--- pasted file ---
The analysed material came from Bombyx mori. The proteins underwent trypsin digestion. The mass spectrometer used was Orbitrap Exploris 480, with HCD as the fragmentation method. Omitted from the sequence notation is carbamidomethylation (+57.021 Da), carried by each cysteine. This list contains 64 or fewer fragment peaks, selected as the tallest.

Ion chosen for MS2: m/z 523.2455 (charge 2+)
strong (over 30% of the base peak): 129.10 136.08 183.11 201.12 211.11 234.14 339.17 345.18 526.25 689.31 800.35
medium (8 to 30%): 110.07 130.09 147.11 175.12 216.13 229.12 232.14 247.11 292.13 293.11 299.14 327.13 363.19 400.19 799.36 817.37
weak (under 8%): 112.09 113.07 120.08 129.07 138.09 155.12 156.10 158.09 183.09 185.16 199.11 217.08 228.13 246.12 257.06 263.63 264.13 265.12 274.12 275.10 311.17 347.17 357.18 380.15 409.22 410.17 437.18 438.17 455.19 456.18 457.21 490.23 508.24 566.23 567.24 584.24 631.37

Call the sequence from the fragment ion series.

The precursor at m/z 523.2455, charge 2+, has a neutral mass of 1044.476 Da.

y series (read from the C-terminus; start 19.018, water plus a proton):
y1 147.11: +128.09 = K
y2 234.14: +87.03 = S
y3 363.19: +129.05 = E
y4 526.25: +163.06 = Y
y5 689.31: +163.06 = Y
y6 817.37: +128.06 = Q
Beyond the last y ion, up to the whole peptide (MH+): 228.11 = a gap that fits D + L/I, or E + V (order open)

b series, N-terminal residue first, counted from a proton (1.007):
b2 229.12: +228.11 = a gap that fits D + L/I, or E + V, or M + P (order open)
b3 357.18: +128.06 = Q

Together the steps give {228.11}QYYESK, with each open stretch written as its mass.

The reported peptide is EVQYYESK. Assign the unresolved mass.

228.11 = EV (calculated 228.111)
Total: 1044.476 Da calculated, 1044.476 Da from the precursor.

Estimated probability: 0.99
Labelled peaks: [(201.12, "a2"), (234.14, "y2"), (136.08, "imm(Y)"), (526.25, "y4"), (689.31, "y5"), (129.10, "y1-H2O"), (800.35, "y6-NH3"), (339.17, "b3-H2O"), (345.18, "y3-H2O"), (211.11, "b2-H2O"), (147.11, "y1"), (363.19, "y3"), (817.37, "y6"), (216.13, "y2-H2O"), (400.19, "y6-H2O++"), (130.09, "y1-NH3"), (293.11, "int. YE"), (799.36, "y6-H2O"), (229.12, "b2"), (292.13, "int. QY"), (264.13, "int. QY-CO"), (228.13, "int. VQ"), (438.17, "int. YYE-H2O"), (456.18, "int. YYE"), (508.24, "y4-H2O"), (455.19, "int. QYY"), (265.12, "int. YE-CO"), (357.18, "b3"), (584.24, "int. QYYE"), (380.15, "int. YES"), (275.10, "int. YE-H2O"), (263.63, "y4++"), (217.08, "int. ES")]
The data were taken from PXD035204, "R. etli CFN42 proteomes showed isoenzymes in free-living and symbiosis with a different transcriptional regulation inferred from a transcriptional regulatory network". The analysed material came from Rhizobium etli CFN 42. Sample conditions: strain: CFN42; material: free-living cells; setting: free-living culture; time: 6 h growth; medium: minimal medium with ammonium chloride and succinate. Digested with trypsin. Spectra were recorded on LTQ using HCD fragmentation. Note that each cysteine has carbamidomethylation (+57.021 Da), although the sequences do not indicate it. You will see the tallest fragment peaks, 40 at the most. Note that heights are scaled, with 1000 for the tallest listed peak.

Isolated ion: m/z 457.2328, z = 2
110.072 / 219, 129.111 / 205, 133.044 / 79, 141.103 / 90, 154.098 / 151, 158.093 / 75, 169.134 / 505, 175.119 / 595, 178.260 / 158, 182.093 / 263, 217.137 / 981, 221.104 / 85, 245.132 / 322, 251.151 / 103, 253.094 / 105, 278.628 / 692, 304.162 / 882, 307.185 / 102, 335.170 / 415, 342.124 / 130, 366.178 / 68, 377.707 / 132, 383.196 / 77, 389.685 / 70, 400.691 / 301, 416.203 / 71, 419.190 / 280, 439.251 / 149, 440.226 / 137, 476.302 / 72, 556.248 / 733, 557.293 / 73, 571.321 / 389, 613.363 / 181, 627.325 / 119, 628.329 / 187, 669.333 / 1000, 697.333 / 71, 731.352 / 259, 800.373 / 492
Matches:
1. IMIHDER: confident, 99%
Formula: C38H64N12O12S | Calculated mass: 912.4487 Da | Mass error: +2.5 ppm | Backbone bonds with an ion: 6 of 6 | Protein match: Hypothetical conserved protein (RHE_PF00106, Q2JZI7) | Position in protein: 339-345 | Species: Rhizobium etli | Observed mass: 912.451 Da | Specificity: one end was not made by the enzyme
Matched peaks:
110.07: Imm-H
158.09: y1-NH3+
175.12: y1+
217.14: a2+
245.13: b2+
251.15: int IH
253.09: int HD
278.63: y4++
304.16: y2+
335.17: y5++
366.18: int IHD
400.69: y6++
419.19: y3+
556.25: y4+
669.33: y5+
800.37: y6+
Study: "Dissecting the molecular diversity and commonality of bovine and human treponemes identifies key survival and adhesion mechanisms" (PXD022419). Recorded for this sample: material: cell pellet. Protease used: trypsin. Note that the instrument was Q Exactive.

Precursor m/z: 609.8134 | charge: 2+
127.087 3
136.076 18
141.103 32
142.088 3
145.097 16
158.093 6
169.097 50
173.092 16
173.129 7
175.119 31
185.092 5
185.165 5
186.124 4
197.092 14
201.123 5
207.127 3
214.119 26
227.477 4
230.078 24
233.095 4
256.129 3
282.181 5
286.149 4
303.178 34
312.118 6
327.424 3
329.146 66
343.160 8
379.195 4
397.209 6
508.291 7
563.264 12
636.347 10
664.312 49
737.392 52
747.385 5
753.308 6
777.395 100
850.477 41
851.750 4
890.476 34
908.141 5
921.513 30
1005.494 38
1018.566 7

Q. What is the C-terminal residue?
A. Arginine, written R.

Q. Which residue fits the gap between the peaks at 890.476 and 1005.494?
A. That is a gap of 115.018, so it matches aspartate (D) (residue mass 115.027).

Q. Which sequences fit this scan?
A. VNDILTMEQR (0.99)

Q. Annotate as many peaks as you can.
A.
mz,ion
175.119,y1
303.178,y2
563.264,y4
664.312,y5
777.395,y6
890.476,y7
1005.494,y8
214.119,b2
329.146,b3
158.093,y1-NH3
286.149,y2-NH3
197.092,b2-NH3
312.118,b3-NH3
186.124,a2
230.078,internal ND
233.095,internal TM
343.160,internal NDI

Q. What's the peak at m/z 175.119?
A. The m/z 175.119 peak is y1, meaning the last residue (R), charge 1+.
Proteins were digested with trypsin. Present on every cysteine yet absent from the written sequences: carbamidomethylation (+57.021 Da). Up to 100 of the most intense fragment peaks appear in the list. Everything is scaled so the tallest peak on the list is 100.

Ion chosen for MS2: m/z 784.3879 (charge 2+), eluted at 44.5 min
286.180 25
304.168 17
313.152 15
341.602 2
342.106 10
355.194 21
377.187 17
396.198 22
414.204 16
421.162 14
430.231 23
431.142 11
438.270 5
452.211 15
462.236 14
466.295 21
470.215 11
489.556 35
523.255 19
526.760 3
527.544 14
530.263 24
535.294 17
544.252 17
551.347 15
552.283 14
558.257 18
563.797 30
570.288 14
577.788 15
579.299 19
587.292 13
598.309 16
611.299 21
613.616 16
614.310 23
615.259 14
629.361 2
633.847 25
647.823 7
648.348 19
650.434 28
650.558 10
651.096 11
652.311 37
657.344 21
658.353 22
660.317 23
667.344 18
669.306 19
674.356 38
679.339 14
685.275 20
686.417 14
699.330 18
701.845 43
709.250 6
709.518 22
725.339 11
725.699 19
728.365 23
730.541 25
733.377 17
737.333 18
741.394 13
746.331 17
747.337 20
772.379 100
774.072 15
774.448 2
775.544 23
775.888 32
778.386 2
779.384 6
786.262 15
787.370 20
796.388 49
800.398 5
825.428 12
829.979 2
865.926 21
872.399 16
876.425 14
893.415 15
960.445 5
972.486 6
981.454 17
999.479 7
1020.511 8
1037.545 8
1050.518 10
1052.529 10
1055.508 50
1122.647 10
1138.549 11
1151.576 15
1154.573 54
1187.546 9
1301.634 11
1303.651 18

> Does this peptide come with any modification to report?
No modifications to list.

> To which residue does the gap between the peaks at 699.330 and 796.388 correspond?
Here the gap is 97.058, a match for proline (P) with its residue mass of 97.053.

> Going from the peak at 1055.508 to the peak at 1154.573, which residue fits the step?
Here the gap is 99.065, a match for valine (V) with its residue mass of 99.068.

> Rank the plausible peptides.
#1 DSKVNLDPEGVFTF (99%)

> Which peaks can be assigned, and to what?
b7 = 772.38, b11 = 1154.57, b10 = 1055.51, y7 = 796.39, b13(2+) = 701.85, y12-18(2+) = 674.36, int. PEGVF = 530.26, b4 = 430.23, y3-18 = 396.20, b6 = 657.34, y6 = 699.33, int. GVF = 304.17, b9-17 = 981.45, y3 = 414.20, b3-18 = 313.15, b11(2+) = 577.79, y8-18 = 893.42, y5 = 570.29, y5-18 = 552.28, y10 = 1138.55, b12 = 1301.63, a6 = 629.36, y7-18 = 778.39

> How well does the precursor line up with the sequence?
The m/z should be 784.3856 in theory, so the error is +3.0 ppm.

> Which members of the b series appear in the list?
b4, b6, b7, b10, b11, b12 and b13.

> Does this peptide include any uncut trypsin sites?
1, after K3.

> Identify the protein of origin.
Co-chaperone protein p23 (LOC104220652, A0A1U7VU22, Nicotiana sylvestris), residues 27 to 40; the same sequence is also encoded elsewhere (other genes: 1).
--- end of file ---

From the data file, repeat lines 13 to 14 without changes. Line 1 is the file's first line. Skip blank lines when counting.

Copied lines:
y5 689.31: +163.06 = Y
y6 817.37: +128.06 = Q